Some people call it “monitored independence;” a compromise between senior adults and the people who care for and about them. Whether they live in a long-term care community or in their own home, technology is advancing to provide a protective environment for seniors as they begin to feel the effects of aging on their bodies and minds.

The inability of concerned family members and staff in long-term care communities to be ever-present (coupled with Mom or Dad’s desire to not have someone physically watching them for hours on end) is requiring technology to become more sophisticated and personalized than ever. Below are just some of the ways that technology improves quality of life for seniors.

Monitoring and Managing Health and Home

The primary question from family members with a senior adult living alone is “what’s happening — or not happening — when no one is with them?”

Are they eating well? Taking their medications? Have they fallen? Are they sick? Why haven’t they answered my phone call? Today, there are numerous ways to monitor what is happening in the home without actually being there.

For example, activity sensors give adult children information about their parents’ daily activities. This includes:

  • whether or not they are taking their medications correctly
  • how many times they’ve opened the refrigerator or bathroom doors
  • if they have used the microwave

The sensors can also pick up if behavior patterns have changed. Some systems will even alert the adult child if something seems out of the ordinary. All of this information is easily accessible by logging on to a website.

Technology also can give family members remote access to a loved one’s doctor’s appointment. And for those worried about a senior who tends to become confused or lost, GPS pendants and wristbands can be monitored to track where the wearer is located.

Tools to Help Your Senior Loved One

Wearable remote fall detection devices, like those by MyNotifi, alert family and friends if a senior falls and can speed up the time it takes for them to receive emergency assistance.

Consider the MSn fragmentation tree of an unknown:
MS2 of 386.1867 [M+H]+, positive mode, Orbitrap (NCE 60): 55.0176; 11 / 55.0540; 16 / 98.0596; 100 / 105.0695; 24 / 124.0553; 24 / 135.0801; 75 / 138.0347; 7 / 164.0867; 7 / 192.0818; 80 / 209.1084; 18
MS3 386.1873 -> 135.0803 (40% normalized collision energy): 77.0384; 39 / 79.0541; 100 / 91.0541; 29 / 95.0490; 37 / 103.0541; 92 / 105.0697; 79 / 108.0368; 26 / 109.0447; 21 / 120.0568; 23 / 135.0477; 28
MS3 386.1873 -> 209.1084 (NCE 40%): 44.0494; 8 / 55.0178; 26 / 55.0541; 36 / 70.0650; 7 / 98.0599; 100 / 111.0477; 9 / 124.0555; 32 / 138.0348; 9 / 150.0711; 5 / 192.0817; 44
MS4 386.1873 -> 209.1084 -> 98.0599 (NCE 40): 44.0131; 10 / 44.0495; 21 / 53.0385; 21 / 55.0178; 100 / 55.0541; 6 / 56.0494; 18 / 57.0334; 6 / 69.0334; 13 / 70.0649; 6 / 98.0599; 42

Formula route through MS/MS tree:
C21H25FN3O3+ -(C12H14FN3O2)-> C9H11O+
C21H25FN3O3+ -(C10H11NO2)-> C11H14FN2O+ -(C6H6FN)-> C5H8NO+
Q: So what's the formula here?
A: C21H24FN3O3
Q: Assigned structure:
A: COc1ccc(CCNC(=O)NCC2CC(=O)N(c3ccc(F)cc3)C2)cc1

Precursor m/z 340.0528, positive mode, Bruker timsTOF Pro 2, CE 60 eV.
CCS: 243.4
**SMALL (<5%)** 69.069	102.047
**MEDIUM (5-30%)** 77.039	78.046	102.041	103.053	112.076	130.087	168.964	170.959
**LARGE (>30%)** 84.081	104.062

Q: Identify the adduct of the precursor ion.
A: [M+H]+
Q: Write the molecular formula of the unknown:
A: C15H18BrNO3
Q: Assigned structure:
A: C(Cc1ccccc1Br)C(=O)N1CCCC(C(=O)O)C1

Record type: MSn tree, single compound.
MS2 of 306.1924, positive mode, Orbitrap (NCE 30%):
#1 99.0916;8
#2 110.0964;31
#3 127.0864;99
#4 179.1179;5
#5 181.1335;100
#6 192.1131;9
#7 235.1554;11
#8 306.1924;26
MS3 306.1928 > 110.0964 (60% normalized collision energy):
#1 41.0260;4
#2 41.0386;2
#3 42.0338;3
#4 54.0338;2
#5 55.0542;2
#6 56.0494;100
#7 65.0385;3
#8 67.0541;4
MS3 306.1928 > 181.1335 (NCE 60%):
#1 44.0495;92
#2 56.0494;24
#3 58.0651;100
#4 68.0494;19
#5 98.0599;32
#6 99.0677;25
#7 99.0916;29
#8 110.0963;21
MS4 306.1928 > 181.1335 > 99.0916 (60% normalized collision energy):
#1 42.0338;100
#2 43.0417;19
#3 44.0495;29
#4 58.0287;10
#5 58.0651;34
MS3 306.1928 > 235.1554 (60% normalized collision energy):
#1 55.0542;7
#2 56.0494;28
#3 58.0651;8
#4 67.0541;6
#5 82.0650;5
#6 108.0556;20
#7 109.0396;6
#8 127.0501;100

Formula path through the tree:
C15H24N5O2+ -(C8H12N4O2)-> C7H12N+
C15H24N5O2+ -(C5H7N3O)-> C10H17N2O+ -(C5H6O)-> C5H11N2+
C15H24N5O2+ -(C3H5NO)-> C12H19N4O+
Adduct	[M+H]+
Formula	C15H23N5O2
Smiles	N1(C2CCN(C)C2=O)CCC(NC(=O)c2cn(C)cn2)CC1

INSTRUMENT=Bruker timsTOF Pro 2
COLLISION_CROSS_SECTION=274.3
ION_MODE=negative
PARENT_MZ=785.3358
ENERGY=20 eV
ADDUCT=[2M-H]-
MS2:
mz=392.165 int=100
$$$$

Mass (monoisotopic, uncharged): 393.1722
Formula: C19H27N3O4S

Digital pill dispensers such as MedMinder dispense medications to seniors. All a caregiver has to do is fill the medicine tray, and they can remotely schedule when medications are to be taken. The device unlocks to make the medications available and beeps if they have not been taken, notifying the family caregiver.

Reminder Rosie is a talking clock that can be programmed to remind seniors to take their medication via a prerecorded voice message from a caregiver. Personal messages can also be recorded with other reminders such as “it’s time to exercise,” “remember we’re coming to visit tomorrow,” or “I love you.”

To view the activity levels of Mom or Dad, smartphones can be linked to a Fitbit worn by the parent so their kids can make sure they are moving regularly.

Seniors are also discovering the capabilities of the Amazon Echo and other personal assistant devices. Echo can control lights and thermostats in the home, and remind seniors to take their medications or call a friend or relative for help.

But how are seniors adapting to all this technology? Studies show they are increasingly adopting it, and generally approve of its use if it provides them with a degree of continued independence. Sixty-seven percent of older adults now use the Internet and 46% use smartphones. This is a dramatic increase compared to just a few years ago.

Technology in Senior Living Communities

In long-term careassisted living, and retirement communities, some of the same technologies are being used to monitor the movements of residents and when out-of-the-ordinary events occur. Called “passive monitoring,” the effort is to balance regular supervision with safety and care while respecting residents’ desire for privacy and independence.

Another important development is virtual care technology, which enables offsite medical professionals to deliver care remotely to a senior living community. Because a resident’s medical issue may not be critical, a virtual consult with an offsite provider can allow them to assess the situation via video and recommend treatment without the additional disruption of a trip to the hospital. Residents can use this method to participate in routine virtual visits with their physician as well.

Some communities have taken advantage of personalized music programs using iPods downloaded with the music senior residents enjoyed throughout their lives. This can help them to reconnect with their past and relieve confusion and agitation due to dementia.

Welcome to the Future: Technology Improves Quality of Life

Improving quality of life is a big focus in the field of technology, which has continued to work toward more personalization-based advancements. Certain technologies are able to learn the individual habits and preferences of their senior adult users—what they are likely to forget or overlook, and what needs the most attention in their daily lives.

Robot pets are also on the market for senior adults. Companion robots can act as a calendar reminder, alarm clock, and connect to home security systems while doubling as a friendly face. Bonus – no cleanup afterwards is required.

Stoves are even being developed that notify users if they have been left on for too long.

As the U.S. population ages, technology improves quality of life and makes it increasingly possible to live a more monitored, but still independent life, longer and safer than ever.

Learn more about how Bethesda is integrating technology into our senior care efforts, and find more technology advancements like these on our blog.